It is said that Catholics like to collect statues. That is a bit of an understatement. We not only like to collect statues, we love to have statues.
Well, here in the sanctuary, we have the statues of Mother Mary and St. Joseph. Then at the entrance there is the life-size statue of the Sacred Heart. In the room just adjacent to the canteen, there are the statues of St. John the Baptist, St. Francis Xavier, St. Therese of the Child Jesus and a smaller statue of the Sacred Heart.
There are some more statues around the compound, and so there are enough of statues to give us a feeling that this is a holy place.
By and large the statues are standing upright, and that’s the way we are used to seeing them.
Today I like to show you a statue that is not standing upright. Not only is it not upright, it is lying down, sleeping actually.
|Sleeping St Joseph|
If we are wondering what statue is this, or which saint is this, this peculiar statue came into the so-called “limelight” when Pope Francis visited the Philippines in January 2015.
During a speech he said this: “I would like to tell you something very personal. I like St Joseph very much. He is a strong man of silence. On my desk I have a statue of St Joseph sleeping. While sleeping he looks after the Church. Yes, he can do it! We know that. When I have a problem or a difficulty, I write on a piece of paper and I put it under his statue so he can dream about it. This means please pray to St Joseph for this problem.”
The statue that the Pope was talking about is the “Sleeping St. Joseph” and the statue that we are looking at is the “Sleeping St. Joseph”.
Besides what the Pope said about St. Joseph looking after the Church even in his sleep, St. Joseph is a man who listens to the Word of God that is spoken to him in his dreams. And he acts on it.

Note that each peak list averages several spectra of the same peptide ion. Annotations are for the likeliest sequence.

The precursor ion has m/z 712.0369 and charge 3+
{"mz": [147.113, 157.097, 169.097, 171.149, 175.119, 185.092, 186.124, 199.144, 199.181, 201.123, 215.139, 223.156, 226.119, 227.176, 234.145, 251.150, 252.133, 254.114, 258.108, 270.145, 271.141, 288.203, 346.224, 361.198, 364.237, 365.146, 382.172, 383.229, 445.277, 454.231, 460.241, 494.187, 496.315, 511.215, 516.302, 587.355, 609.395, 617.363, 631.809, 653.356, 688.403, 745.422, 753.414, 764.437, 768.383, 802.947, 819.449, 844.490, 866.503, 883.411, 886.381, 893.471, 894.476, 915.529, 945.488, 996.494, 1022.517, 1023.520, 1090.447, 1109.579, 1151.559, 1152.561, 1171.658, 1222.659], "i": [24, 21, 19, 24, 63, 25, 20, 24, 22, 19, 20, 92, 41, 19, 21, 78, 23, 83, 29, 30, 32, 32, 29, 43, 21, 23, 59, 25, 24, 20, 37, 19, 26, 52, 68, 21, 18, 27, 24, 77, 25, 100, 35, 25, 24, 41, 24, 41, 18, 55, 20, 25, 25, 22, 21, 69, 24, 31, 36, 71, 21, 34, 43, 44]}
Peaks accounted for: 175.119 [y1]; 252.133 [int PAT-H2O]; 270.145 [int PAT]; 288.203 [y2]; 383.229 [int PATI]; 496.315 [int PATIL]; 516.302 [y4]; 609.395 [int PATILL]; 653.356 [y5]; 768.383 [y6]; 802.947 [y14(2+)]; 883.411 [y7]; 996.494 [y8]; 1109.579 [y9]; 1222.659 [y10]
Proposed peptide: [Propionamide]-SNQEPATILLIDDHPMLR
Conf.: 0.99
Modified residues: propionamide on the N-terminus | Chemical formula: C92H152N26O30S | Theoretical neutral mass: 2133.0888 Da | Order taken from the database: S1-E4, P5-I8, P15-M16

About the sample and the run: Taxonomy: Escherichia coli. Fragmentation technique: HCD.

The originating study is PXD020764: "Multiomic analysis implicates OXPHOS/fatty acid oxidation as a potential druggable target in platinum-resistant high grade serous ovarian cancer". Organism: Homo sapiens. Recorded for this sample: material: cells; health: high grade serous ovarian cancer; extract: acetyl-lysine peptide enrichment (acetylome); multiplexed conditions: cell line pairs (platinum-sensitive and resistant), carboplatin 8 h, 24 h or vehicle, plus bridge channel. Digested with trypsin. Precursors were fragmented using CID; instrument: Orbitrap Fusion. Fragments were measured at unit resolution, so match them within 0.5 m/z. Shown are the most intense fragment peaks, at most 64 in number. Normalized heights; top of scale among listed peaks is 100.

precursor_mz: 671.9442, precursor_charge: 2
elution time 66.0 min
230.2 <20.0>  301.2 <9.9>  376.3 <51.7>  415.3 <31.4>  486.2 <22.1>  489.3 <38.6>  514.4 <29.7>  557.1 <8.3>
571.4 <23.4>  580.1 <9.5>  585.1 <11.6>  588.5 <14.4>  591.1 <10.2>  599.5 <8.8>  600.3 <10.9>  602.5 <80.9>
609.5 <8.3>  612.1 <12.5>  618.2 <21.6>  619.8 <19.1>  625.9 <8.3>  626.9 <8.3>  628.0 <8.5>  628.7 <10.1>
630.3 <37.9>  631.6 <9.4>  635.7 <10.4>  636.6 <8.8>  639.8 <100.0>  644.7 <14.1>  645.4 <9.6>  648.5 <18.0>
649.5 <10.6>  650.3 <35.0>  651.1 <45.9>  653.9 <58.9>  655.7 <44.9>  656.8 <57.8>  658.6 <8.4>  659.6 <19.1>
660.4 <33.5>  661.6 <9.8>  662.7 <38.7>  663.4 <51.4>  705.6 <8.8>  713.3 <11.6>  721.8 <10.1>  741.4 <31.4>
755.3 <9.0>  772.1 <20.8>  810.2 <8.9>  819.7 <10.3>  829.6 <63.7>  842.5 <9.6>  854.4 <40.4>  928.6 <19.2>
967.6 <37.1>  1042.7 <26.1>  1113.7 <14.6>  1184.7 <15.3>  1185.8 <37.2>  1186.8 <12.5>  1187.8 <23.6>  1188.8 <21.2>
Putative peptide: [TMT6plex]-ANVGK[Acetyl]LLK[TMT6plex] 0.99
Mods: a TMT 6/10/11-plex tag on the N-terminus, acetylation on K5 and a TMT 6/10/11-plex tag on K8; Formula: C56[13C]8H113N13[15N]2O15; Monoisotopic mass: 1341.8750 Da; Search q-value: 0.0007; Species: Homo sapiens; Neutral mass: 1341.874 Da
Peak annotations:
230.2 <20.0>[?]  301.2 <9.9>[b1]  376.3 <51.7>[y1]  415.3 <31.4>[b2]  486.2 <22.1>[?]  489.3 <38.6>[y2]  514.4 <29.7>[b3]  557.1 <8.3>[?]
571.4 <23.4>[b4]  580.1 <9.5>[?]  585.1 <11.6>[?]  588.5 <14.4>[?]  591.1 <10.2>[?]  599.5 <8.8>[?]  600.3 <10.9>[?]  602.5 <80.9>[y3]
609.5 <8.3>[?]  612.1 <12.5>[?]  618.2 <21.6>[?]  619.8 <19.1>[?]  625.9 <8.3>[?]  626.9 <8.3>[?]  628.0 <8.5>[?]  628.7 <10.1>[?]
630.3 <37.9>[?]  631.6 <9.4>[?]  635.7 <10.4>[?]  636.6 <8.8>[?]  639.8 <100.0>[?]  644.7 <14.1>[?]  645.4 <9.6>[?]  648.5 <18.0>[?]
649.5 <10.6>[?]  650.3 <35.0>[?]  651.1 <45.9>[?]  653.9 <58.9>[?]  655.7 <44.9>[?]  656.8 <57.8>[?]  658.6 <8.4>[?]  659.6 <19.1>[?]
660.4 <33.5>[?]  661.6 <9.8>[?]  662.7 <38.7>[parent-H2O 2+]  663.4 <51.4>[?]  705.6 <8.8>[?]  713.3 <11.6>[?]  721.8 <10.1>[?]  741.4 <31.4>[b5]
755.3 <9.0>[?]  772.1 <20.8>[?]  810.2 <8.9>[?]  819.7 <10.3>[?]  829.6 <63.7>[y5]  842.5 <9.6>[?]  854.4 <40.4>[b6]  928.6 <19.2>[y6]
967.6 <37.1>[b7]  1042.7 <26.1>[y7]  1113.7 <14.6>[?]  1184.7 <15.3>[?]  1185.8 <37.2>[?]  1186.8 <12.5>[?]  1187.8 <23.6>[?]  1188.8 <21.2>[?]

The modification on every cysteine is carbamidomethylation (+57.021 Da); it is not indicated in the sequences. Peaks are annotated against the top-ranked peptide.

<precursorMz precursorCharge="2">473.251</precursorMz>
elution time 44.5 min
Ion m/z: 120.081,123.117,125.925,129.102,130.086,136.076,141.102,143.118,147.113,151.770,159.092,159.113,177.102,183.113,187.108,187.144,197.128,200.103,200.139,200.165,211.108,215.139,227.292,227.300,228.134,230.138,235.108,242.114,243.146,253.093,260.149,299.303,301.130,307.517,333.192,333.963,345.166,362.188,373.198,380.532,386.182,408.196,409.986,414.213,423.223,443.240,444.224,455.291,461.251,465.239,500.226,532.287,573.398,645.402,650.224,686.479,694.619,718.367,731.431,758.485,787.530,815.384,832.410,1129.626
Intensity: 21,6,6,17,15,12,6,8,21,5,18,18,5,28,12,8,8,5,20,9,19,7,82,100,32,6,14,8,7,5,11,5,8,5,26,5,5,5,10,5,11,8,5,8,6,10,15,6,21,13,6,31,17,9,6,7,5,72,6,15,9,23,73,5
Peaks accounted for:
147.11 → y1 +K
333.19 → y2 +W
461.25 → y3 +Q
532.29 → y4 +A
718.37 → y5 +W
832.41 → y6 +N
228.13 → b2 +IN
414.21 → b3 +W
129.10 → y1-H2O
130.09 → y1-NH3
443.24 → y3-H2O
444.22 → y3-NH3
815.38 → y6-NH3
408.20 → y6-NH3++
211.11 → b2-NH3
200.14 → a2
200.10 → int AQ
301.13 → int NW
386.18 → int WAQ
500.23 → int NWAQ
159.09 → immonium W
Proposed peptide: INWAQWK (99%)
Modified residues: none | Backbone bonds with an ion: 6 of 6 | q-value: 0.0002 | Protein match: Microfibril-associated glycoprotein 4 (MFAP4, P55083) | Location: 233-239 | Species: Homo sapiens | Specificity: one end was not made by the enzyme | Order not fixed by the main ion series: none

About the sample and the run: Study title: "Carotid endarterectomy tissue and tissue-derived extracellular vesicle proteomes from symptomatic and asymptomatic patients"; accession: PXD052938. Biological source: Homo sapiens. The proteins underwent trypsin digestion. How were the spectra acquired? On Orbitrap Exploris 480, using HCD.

It was because God’s Word has made its home in him that he was able to provide a home for Jesus and Mary.
Although he had his troubles and fears, he found his peace in God and was able to protect and provide for Jesus and Mary.
So all that Jesus said in the gospel, about keeping His Word, about a peace that the world cannot give, about not letting our hearts be troubled or afraid, all that was actualized in the life of St. Joseph.
And today, the 1st May, we also honour St. Joseph under the title “St. Joseph the Worker” and he is the saint that we turn to today as we ask him to pray for us that we offer our work for the glory of God and also to help us in the difficulties we face at work.
So even though this statue portrays St. Joseph as sleeping, yet in his sleep he is also working. He is praying for us, praying for the Church as he is also the protector of the Church and model of all who labour.
There is this story of how St. Joseph was sent to answer the prayers of a community of nuns.
In the town of Santa Fe in New Mexico, there stands the Loretto Chapel. Inside the Gothic structure is the staircase referred to as the miraculous, inexplicable, marvelous and is often called St. Joseph’s Staircase.
The stairway confounds architects, engineers and master craftsmen. It makes over two complete 360-degree turns, stands 20’ tall and has no center support. It rests solely on its base and against the choir loft. The risers of the 33 steps are all of the same height.
Made of an apparently extinct wood species, it was constructed with only square wooden pegs without glue or nails.
Two mysteries surround the spiral staircase in the Loretto Chapel: the identity of its builder and the physics of its construction.
When the Loretto Chapel was completed in 1878, there was no way to access the choir loft twenty-two feet above. Carpenters were called in to address the problem, but they all concluded that access to the loft would have to be via ladder as a staircase would interfere with the interior space of the small Chapel.
So the Sisters made a novena to St. Joseph, the patron saint of carpenters. On the ninth and final day of prayer, a man appeared at the Chapel with a donkey and a toolbox looking for work. Six months later, the elegant circular staircase was completed, and the carpenter disappeared without pay or thanks. After searching for the man (an ad even ran in the local newspaper) and finding no trace of him, the Sisters concluded that he was St. Joseph himself, having come in answer to the Sisters' prayers.
The staircase is a magnificent structure. The design was innovative for that time (1878) and some of the design considerations still perplex experts even until today.
Of course, seeing is believing, but even without seeing the miraculous staircase, we can believe it. Because with prayer, nothing is impossible, and when St. Joseph rises from his sleep and gets to work, it will be for the glory of God.
Let us ask St. Joseph to pray for us, that like him, we will keep God’s Word and let God’s Word make its home in our hearts.
In our troubles and anxieties, may Jesus grant us His peace, and it’s a peace which the world cannot give.
May we also sleep in peace, and rise with strength to work for the glory of God.